Vietnam’s Party chief nominated for third term
Published: Jan 27, 2021 04:28 PM

This handout photo taken on Tuesday and released by the 13th National Congress via the Vietnam News Agency shows delegates taking part in the opening session of the Communist Party of Vietnam (CPV) 13th National Congress at the National Convention Centre in Hanoi, Vietnam. Photo: AFP

Nguyen Phu Trong, Vietnam's ruling Communist Party chief and the architect of the country's anti-corruption campaign, has been nominated to serve a rare third term, a Party official said on Wednesday, according to state media.

On Monday, over 1,600 Party delegates of the country began nine days of meetings, mostly behind closed doors, at a five-yearly congress. 

The meetings will pick a new leadership team, aiming to bolster Vietnam's ongoing economic success - and the legitimacy of the Party's rule.

Trong, 76, who is also Vietnam's president, had been widely tipped to continue as Party chief despite health issues and old age - which should technically disqualify him for the position, although "special case" exceptions are granted.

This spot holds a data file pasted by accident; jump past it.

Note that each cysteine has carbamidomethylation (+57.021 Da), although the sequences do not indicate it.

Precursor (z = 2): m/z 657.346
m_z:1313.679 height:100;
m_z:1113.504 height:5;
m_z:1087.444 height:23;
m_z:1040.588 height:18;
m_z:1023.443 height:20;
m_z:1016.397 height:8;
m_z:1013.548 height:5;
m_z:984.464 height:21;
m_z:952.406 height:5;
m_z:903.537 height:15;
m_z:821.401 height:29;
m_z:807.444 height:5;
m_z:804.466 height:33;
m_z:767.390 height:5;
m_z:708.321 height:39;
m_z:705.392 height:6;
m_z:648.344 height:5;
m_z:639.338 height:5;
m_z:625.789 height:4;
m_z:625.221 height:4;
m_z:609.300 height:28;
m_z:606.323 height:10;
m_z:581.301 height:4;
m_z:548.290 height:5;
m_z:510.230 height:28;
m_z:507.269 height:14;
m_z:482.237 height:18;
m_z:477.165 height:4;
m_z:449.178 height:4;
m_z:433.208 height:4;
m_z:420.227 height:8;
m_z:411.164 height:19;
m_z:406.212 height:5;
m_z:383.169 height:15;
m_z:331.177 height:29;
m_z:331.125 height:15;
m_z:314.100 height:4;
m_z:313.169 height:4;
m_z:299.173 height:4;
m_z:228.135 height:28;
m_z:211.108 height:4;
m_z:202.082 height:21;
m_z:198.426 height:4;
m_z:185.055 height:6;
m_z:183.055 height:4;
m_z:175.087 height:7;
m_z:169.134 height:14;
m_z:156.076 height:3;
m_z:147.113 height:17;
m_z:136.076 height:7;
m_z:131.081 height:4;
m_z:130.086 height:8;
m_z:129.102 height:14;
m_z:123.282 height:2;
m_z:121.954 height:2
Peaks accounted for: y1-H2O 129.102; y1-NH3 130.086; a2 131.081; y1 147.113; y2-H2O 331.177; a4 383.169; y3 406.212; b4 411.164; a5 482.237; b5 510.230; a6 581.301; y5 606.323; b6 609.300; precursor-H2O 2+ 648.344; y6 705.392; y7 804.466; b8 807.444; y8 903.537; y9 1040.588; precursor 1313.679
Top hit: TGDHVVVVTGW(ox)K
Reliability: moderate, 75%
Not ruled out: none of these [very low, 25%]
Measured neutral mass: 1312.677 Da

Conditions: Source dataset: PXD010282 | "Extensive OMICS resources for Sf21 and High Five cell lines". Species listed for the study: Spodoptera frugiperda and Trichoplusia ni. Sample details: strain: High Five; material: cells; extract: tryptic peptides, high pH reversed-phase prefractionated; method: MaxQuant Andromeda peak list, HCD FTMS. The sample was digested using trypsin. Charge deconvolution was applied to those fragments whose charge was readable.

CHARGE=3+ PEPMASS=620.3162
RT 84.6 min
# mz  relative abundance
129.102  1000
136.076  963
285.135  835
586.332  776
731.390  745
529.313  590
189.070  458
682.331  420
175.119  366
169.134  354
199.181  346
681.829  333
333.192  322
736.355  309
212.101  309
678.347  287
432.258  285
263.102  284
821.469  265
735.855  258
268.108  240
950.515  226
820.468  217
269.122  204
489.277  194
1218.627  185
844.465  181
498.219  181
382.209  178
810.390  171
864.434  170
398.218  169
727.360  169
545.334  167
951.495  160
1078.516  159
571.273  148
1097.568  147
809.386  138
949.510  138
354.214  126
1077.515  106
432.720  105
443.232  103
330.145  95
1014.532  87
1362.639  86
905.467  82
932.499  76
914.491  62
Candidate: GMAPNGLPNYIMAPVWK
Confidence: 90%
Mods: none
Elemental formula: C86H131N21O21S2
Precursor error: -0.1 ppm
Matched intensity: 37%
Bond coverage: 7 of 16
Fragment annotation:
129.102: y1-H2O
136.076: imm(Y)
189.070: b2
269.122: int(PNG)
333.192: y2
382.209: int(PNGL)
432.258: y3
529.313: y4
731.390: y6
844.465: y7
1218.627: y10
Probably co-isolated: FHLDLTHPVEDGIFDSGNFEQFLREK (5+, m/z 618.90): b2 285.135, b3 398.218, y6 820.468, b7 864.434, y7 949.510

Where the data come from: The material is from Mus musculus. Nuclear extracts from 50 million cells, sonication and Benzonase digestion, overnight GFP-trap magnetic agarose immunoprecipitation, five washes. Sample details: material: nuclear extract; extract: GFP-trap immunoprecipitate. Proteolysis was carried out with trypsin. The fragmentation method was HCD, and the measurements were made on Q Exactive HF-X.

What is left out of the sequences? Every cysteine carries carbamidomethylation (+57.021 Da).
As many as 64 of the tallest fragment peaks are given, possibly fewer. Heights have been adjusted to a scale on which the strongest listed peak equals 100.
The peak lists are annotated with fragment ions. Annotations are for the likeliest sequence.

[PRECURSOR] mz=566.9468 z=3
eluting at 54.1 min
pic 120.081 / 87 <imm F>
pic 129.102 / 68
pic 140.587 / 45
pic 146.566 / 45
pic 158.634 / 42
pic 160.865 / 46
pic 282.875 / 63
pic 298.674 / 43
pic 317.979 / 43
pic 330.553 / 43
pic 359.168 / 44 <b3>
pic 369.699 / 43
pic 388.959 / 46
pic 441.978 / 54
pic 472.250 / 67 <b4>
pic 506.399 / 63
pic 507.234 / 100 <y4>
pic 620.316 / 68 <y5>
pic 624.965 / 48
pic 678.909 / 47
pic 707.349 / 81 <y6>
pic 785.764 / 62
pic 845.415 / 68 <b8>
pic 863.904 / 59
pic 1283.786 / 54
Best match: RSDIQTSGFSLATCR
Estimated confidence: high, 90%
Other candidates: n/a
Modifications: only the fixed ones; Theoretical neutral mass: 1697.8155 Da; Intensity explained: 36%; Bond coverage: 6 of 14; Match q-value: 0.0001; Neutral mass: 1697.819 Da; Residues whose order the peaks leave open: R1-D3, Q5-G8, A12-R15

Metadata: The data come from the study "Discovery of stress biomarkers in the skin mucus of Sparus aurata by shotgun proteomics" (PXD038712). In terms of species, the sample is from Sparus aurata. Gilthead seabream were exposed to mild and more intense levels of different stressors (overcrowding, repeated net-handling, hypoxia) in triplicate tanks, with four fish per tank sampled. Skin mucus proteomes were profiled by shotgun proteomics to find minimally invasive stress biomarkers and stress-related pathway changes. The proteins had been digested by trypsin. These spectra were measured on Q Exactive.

"According to the Party Charter, members of the Central Committee up for re-election must not be over 60 and re-elected Politburo members must be under 65," delegate Hau A Lenh told the state-run Tien Phong newspaper.

"The General Secretary and President is one of the overage nominees and a special case," Lenh told Tien Phong.

Vietnam has no paramount ruler and is officially led by four "pillars": the chief of its Communist Party, a president, a prime minister and the National Assembly chair.

While ascent to the highest levels of Vietnamese politics is governed by party regulations, in reality the highly secretive process revolves around building consensus and vying for control of the powerful, decision-making Politburo.

That means exceptions to rules are often granted - particularly if consensus on the top candidates cannot be reached.